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Jerry Silver and Other Discussion from ChinaSCINet Update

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    #46
    wise, once you stated that you may be accused of just trying to raise funds if you pre-release any positive preliminary results of the trial.... How can that be construed as a bad thing?
    Yes do whatever can be done to raise funds...
    "That's not smog! It's SMUG!! " - randy marsh, southpark

    "what???? , you don't 'all' wear a poop sac?.... DAMNIT BONNIE, YOU LIED TO ME ABOUT THE POOP SAC!!!! "


    2010 SCINet Clinical Trial Support Squad Member
    Please join me and donate a dollar a day at http://justadollarplease.org and copy and paste this message to the bottom of your signature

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      #47
      I'm glad this thread is changing for the better. I'm all for debate but with the right tone and time. I hope wise efforts shows promising results in 2013, and also hoping Dr Silver's route finds its way to human trials. As for the tissue, hopefully in the end there would be an agreement on what is the best way, even a mixed trial testing both theories.

      Even if we are 5-10 years away I'm exited by what you guys are doing now. Plz keep sharing. Knowledge has given me strength to keep on going.

      Comment


        #48
        Learn from yesterday, live for today, hope for tomorrow. The important thing is not to stop questioning.
        Albert Einstein


        I agree, do others?

        Comment


          #49
          Agreed.
          Roses are red. Tacos are enjoyable. Don't blame immigrants, because you're unemployable.

          T-11 Flaccid Paraplegic due to TM July 1985 @ age 12

          Comment


            #50
            "Moe, really, just a little respect to the man who right now developes technique that may substantially improve your condition. Trust me, that won't hurt your EGO."

            Why that was deleted? Jim, again?

            Comment


              #51
              Was me.
              I removed the post by Moe to Dr. Silver because it was off topic and unnecessary.

              I'm trying to keep things on track.

              Comment


                #52
                Originally posted by Jim View Post
                Was me.
                I removed the post by Moe to Dr. Silver because it was off topic and unnecessary.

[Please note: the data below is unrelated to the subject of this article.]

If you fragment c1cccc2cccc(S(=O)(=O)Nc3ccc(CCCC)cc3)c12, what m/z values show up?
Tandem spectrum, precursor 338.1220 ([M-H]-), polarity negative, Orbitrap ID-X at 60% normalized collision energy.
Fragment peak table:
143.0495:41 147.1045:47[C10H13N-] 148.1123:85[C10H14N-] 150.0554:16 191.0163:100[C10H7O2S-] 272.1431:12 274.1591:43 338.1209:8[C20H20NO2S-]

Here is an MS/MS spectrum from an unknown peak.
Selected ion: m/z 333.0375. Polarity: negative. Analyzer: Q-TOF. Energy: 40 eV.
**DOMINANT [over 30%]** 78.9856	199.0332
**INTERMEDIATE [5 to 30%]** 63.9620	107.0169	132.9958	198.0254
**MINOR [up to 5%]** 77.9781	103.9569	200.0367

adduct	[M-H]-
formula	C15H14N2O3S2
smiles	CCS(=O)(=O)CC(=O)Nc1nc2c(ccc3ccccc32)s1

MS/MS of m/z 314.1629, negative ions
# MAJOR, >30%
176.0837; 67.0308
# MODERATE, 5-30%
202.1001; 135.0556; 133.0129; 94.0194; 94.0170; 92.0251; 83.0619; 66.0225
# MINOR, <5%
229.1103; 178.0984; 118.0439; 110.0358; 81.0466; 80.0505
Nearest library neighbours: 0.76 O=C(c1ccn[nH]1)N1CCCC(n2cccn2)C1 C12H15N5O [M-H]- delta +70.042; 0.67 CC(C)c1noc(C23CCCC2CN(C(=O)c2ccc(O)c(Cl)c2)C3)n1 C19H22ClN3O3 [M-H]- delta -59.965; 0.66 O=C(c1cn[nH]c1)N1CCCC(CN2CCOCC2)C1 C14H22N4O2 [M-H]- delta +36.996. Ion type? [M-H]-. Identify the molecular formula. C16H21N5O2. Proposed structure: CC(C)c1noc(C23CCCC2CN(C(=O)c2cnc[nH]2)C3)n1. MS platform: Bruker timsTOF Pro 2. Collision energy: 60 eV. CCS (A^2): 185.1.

I'm trying to keep things on track.
                Jim, with all respect, All I asked is if he expected an answer on his einstein quote, then I asked him if he could post this to a new topic/tread.

                Unless it's ok to go on with other genius quotes here that the obvious smart answers are "I agree" ?
                "Talk without the support of action means nothing..."
                ― DaShanne Stokes

                ***Unite(D) to Fight Paralyses***

                Comment


                  #53
                  Oh obviously.

                  You've been paralyzed for two minutes? Most of these people have been involved in this for years - decades even.

                  It's great to see the passion - what about advocacy? Raising funds for the researcher you most believe in?

                  I learn more in the debates, myself.
                  Roses are red. Tacos are enjoyable. Don't blame immigrants, because you're unemployable.

                  T-11 Flaccid Paraplegic due to TM July 1985 @ age 12

                  Comment


                    #54
                    Originally posted by lynnifer View Post
                    Oh obviously.

                    You've been paralyzed for two minutes? Most of these people have been involved in this for years - decades even.

                    It's great to see the passion - what about advocacy? Raising funds for the researcher you most believe in?

                    I learn more in the debates, myself.
                    Lynnifer, if you're reffering to me, Id be more than interested to what you have to say in detail on these other topics. Feel free to PM me if you like.
                    "Talk without the support of action means nothing..."
                    ― DaShanne Stokes

                    ***Unite(D) to Fight Paralyses***

                    Comment


                      #55
                      Originally posted by Jim View Post
                      Was me.
                      I removed the post by Moe to Dr. Silver because it was off topic and unnecessary.

                      I'm trying to keep things on track.
                      There hasn't been a post since 1472 that has been on track. This thread is quite clearly titled as being for ChinaSCINet Update. If people want to debate then fine, set up a thread for debates. For those of us looking for UPDATES with what is going on with ChinaSCINet we shouldn't have to slog through six pages of irrelevant posts.

                      Comment


                        #56
                        Originally posted by tumbleweeds View Post
                        There hasn't been a post since 1472 that has been on track. This thread is quite clearly titled as being for ChinaSCINet Update. If people want to debate then fine, set up a thread for debates. For those of us looking for UPDATES with what is going on with ChinaSCINet we shouldn't have to slog through six pages of irrelevant posts.